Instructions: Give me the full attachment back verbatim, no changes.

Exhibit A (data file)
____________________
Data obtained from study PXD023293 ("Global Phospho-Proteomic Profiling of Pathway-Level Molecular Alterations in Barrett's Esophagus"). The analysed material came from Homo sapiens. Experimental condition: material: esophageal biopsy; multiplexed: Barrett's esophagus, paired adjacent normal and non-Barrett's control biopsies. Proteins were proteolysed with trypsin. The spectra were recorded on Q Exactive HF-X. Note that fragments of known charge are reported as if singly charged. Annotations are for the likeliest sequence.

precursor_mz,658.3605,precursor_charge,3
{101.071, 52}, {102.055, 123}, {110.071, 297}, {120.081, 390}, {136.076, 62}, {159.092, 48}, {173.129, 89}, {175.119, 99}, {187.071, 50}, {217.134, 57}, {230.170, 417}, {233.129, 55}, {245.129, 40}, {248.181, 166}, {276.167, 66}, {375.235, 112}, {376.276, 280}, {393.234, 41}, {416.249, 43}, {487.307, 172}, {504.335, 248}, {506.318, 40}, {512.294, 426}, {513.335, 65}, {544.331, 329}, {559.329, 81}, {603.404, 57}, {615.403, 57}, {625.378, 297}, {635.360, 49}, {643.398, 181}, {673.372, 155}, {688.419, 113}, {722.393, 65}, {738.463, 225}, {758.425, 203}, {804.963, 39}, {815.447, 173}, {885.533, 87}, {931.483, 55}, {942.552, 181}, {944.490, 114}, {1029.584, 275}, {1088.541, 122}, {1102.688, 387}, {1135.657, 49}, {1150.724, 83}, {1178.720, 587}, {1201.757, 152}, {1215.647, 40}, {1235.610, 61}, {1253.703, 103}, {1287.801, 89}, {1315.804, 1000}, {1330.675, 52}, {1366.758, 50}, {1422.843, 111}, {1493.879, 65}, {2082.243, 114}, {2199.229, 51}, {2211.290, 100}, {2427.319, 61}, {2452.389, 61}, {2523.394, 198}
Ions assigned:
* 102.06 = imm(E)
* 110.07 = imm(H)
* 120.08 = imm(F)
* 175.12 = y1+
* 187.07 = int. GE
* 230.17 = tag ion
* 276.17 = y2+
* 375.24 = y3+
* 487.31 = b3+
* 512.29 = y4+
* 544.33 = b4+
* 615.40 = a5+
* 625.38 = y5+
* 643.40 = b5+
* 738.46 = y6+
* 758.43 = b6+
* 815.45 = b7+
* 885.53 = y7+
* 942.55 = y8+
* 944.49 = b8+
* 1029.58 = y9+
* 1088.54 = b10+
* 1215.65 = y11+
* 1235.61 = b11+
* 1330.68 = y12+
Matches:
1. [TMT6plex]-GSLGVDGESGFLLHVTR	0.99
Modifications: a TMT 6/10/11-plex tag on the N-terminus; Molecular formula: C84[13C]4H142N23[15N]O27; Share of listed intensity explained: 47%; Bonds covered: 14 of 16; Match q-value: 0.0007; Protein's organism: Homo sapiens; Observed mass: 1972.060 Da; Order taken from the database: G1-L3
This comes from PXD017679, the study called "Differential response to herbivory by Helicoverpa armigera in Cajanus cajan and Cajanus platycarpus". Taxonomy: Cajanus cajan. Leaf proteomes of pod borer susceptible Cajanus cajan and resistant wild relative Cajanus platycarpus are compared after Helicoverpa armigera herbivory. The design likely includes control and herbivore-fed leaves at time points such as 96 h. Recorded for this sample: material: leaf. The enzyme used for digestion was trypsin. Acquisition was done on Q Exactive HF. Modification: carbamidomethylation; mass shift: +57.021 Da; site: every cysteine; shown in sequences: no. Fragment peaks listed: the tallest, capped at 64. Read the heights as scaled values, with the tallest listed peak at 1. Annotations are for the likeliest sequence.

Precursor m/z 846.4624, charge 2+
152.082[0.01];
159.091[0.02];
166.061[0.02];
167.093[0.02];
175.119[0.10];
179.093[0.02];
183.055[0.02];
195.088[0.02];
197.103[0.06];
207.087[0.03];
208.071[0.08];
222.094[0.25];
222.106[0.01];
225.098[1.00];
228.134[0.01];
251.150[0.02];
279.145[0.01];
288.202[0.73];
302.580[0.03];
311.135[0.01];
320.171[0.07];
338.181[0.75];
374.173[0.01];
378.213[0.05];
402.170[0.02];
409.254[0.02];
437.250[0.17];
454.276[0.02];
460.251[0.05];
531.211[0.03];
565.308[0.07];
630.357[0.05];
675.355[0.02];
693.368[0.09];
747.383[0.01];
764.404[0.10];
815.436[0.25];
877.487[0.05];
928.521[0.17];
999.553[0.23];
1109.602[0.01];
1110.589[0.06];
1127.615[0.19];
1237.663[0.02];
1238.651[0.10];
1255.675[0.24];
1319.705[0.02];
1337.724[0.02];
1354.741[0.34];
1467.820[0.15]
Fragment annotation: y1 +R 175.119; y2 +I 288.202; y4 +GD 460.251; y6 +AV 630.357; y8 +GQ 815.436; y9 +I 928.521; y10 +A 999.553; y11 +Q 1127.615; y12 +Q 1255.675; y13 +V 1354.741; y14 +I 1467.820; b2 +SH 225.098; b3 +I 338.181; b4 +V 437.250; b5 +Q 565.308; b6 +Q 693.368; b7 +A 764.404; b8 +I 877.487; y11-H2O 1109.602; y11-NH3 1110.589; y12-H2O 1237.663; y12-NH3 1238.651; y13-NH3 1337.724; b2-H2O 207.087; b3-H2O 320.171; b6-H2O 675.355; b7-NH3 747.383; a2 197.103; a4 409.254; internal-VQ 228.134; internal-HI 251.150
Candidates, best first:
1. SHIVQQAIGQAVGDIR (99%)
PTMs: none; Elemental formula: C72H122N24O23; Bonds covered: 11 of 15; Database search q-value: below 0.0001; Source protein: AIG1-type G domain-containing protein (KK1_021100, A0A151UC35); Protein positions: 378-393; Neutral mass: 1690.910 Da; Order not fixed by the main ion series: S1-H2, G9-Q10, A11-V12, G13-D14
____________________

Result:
Data obtained from study PXD023293 ("Global Phospho-Proteomic Profiling of Pathway-Level Molecular Alterations in Barrett's Esophagus"). The analysed material came from Homo sapiens. Experimental condition: material: esophageal biopsy; multiplexed: Barrett's esophagus, paired adjacent normal and non-Barrett's control biopsies. Proteins were proteolysed with trypsin. The spectra were recorded on Q Exactive HF-X. Note that fragments of known charge are reported as if singly charged. Annotations are for the likeliest sequence.

precursor_mz,658.3605,precursor_charge,3
{101.071, 52}, {102.055, 123}, {110.071, 297}, {120.081, 390}, {136.076, 62}, {159.092, 48}, {173.129, 89}, {175.119, 99}, {187.071, 50}, {217.134, 57}, {230.170, 417}, {233.129, 55}, {245.129, 40}, {248.181, 166}, {276.167, 66}, {375.235, 112}, {376.276, 280}, {393.234, 41}, {416.249, 43}, {487.307, 172}, {504.335, 248}, {506.318, 40}, {512.294, 426}, {513.335, 65}, {544.331, 329}, {559.329, 81}, {603.404, 57}, {615.403, 57}, {625.378, 297}, {635.360, 49}, {643.398, 181}, {673.372, 155}, {688.419, 113}, {722.393, 65}, {738.463, 225}, {758.425, 203}, {804.963, 39}, {815.447, 173}, {885.533, 87}, {931.483, 55}, {942.552, 181}, {944.490, 114}, {1029.584, 275}, {1088.541, 122}, {1102.688, 387}, {1135.657, 49}, {1150.724, 83}, {1178.720, 587}, {1201.757, 152}, {1215.647, 40}, {1235.610, 61}, {1253.703, 103}, {1287.801, 89}, {1315.804, 1000}, {1330.675, 52}, {1366.758, 50}, {1422.843, 111}, {1493.879, 65}, {2082.243, 114}, {2199.229, 51}, {2211.290, 100}, {2427.319, 61}, {2452.389, 61}, {2523.394, 198}
Ions assigned:
* 102.06 = imm(E)
* 110.07 = imm(H)
* 120.08 = imm(F)
* 175.12 = y1+
* 187.07 = int. GE
* 230.17 = tag ion
* 276.17 = y2+
* 375.24 = y3+
* 487.31 = b3+
* 512.29 = y4+
* 544.33 = b4+
* 615.40 = a5+
* 625.38 = y5+
* 643.40 = b5+
* 738.46 = y6+
* 758.43 = b6+
* 815.45 = b7+
* 885.53 = y7+
* 942.55 = y8+
* 944.49 = b8+
* 1029.58 = y9+
* 1088.54 = b10+
* 1215.65 = y11+
* 1235.61 = b11+
* 1330.68 = y12+
Matches:
1. [TMT6plex]-GSLGVDGESGFLLHVTR	0.99
Modifications: a TMT 6/10/11-plex tag on the N-terminus; Molecular formula: C84[13C]4H142N23[15N]O27; Share of listed intensity explained: 47%; Bonds covered: 14 of 16; Match q-value: 0.0007; Protein's organism: Homo sapiens; Observed mass: 1972.060 Da; Order taken from the database: G1-L3
This comes from PXD017679, the study called "Differential response to herbivory by Helicoverpa armigera in Cajanus cajan and Cajanus platycarpus". Taxonomy: Cajanus cajan. Leaf proteomes of pod borer susceptible Cajanus cajan and resistant wild relative Cajanus platycarpus are compared after Helicoverpa armigera herbivory. The design likely includes control and herbivore-fed leaves at time points such as 96 h. Recorded for this sample: material: leaf. The enzyme used for digestion was trypsin. Acquisition was done on Q Exactive HF. Modification: carbamidomethylation; mass shift: +57.021 Da; site: every cysteine; shown in sequences: no. Fragment peaks listed: the tallest, capped at 64. Read the heights as scaled values, with the tallest listed peak at 1. Annotations are for the likeliest sequence.

Precursor m/z 846.4624, charge 2+
152.082[0.01];
159.091[0.02];
166.061[0.02];
167.093[0.02];
175.119[0.10];
179.093[0.02];
183.055[0.02];
195.088[0.02];
197.103[0.06];
207.087[0.03];
208.071[0.08];
222.094[0.25];
222.106[0.01];
225.098[1.00];
228.134[0.01];
251.150[0.02];
279.145[0.01];
288.202[0.73];
302.580[0.03];
311.135[0.01];
320.171[0.07];
338.181[0.75];
374.173[0.01];
378.213[0.05];
402.170[0.02];
409.254[0.02];
437.250[0.17];
454.276[0.02];
460.251[0.05];
531.211[0.03];
565.308[0.07];
630.357[0.05];
675.355[0.02];
693.368[0.09];
747.383[0.01];
764.404[0.10];
815.436[0.25];
877.487[0.05];
928.521[0.17];
999.553[0.23];
1109.602[0.01];
1110.589[0.06];
1127.615[0.19];
1237.663[0.02];
1238.651[0.10];
1255.675[0.24];
1319.705[0.02];
1337.724[0.02];
1354.741[0.34];
1467.820[0.15]
Fragment annotation: y1 +R 175.119; y2 +I 288.202; y4 +GD 460.251; y6 +AV 630.357; y8 +GQ 815.436; y9 +I 928.521; y10 +A 999.553; y11 +Q 1127.615; y12 +Q 1255.675; y13 +V 1354.741; y14 +I 1467.820; b2 +SH 225.098; b3 +I 338.181; b4 +V 437.250; b5 +Q 565.308; b6 +Q 693.368; b7 +A 764.404; b8 +I 877.487; y11-H2O 1109.602; y11-NH3 1110.589; y12-H2O 1237.663; y12-NH3 1238.651; y13-NH3 1337.724; b2-H2O 207.087; b3-H2O 320.171; b6-H2O 675.355; b7-NH3 747.383; a2 197.103; a4 409.254; internal-VQ 228.134; internal-HI 251.150
Candidates, best first:
1. SHIVQQAIGQAVGDIR (99%)
PTMs: none; Elemental formula: C72H122N24O23; Bonds covered: 11 of 15; Database search q-value: below 0.0001; Source protein: AIG1-type G domain-containing protein (KK1_021100, A0A151UC35); Protein positions: 378-393; Neutral mass: 1690.910 Da; Order not fixed by the main ion series: S1-H2, G9-Q10, A11-V12, G13-D14